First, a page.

A similar commercial product, like Gardener’s Supply Organic Seed Starting Mix, costs about $10 for a 6 quart bag.
DIY Seed Starting Mix
- Per Quart: 19 cents
- Per 6 Quarts: $1.17
- Per 360 Quarts: $70
Commercial Seed Starting Mix
- Per Quart $1.66
- Per 6 Quarts: $9.95
- Per 360 Quarts: $597
Verdict: $70 vs. $597! DIY Wins Big!
Footnote: About Added Dolomite Lime
I knew from the texture of this mix that seedling roots would love it. It’s moisture retentive but light, so it supplies that crucial blend of air and water that plants need to balance.
The big question mark was how much dolomite lime to add. The peat moss is very acidic by itself – so much so that it would stunt or even kill seedlings grown in it. Lime is needed to moderate this acidity, but how much?
I wasn’t sure, so I checked out what the experts do.
Cornell University pretty much invented the Peatlite potting soil blend used by plant growers all over now. Their basic seed blend calls for:
- 10 pounds dolomite lime per half-cubic yard (13.5 cubic ft) of peat moss. So that’s…
- 12 oz. dolomite lime per 1 cubic foot peat moss
Utah State University goes a little lighter on the lime.
In their basic greenhouse mix, they use:
- 800 grams, or 1.76 pounds dolomite lime per 6 cubic foot peat moss. So that’s…
- 4.6 oz. dolomite lime per 1 cubic foot peat moss.
It’s important to note that in both cases, the only other ingredient in the Utah State or Cornell mixes is perlite, which doesn’t affect pH, so we can safely extrapolate that these numbers represent the lime necessary to buffer a given quantity of sphagnum peat moss.
Peat moss varies in it’s pH, but I don’t have a full soil testing lab at my disposal, and I needed a starting place. My first instinct was to simply split the Cornell-Utah State difference, and go for a nice, round 8 oz. per cubic foot of peat moss.
As it turns out, that’s an inconvenient amount to measure by volume, being just a bit over a half cup, but less than 3/4 cup.
Since this mix contains other bulk ingredients, including compost and vermiculite, which also help to buffer the acidity of the peat moss, so I thought it prudent to err on the side of less lime and easy measuring, and rounded down to an even 1/2 cup of finely ground dolomite, which works out to about 6.5 oz.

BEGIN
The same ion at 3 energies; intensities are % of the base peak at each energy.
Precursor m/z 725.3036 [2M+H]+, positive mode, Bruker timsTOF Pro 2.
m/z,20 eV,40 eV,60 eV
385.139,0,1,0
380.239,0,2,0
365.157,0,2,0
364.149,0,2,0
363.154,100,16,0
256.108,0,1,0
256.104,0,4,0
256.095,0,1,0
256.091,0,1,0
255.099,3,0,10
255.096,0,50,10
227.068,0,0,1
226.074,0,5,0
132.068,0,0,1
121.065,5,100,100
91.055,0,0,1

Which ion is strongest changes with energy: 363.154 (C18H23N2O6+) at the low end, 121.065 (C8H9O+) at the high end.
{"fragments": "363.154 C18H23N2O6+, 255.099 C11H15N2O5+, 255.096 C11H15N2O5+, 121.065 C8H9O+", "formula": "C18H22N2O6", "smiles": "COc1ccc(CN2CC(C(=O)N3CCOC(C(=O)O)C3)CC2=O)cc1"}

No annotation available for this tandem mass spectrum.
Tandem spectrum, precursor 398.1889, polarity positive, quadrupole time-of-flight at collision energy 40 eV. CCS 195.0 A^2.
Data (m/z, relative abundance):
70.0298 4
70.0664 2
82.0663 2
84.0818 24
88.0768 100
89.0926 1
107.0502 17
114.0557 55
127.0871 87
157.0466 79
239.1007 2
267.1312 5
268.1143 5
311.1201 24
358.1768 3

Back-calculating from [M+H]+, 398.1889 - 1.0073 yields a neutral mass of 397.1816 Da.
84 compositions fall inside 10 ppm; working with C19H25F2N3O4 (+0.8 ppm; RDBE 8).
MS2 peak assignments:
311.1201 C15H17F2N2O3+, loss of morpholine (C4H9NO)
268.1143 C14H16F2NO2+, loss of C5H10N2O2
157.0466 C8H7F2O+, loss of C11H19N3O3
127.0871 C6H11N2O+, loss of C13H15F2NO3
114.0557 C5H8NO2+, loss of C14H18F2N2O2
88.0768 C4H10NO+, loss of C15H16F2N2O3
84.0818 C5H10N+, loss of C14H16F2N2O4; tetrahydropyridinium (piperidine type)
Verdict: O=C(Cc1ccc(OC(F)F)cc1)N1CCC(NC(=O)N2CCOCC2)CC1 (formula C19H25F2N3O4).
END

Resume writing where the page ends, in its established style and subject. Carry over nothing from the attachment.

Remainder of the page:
Then, I used this mix and watched my plants.
I wanted to see how they germinated, leafed out and grew. Across the board I’ve been very pleased. There’s no sign of nutrient tie-up, which happens when the pH range is off. The plants have good color, nice strong growth – I’m a happy plant mama.
But just to be sure, before I shared this mix, I performed a not-very-scientific pH test of the leachate of some of my seedlings. I kinda following the instructions here. I say kinda, because I did one stupid thing that skewed my results.
I watered my seedlings, let them sit for a few hours, then poured several tablespoons of tap water over three different seedlings set on a glass plate. The leachate dripped through, and using my just-calibrated pH tester, I measured the pH of the liquid.
Consistent 6.8 on all three samples. Very slightly acidic. Not too bad. I’d prefer a slightly lower pH, but I can live with it. Then I realized my natural tap water runs alkaline and I really should have used distilled water for this test. D’oh!
I didn’t have any distilled water, so I pH tested my tap water, just for reference. It was 7.4, or slightly alkaline. That confirmed what I’d thought – my leachate pH results were skewed a bit upwards by my tap water, and the pH balance of my potting mix was just fine.
The seedlings certainly think so, and I’m saving a ton of money starting them!1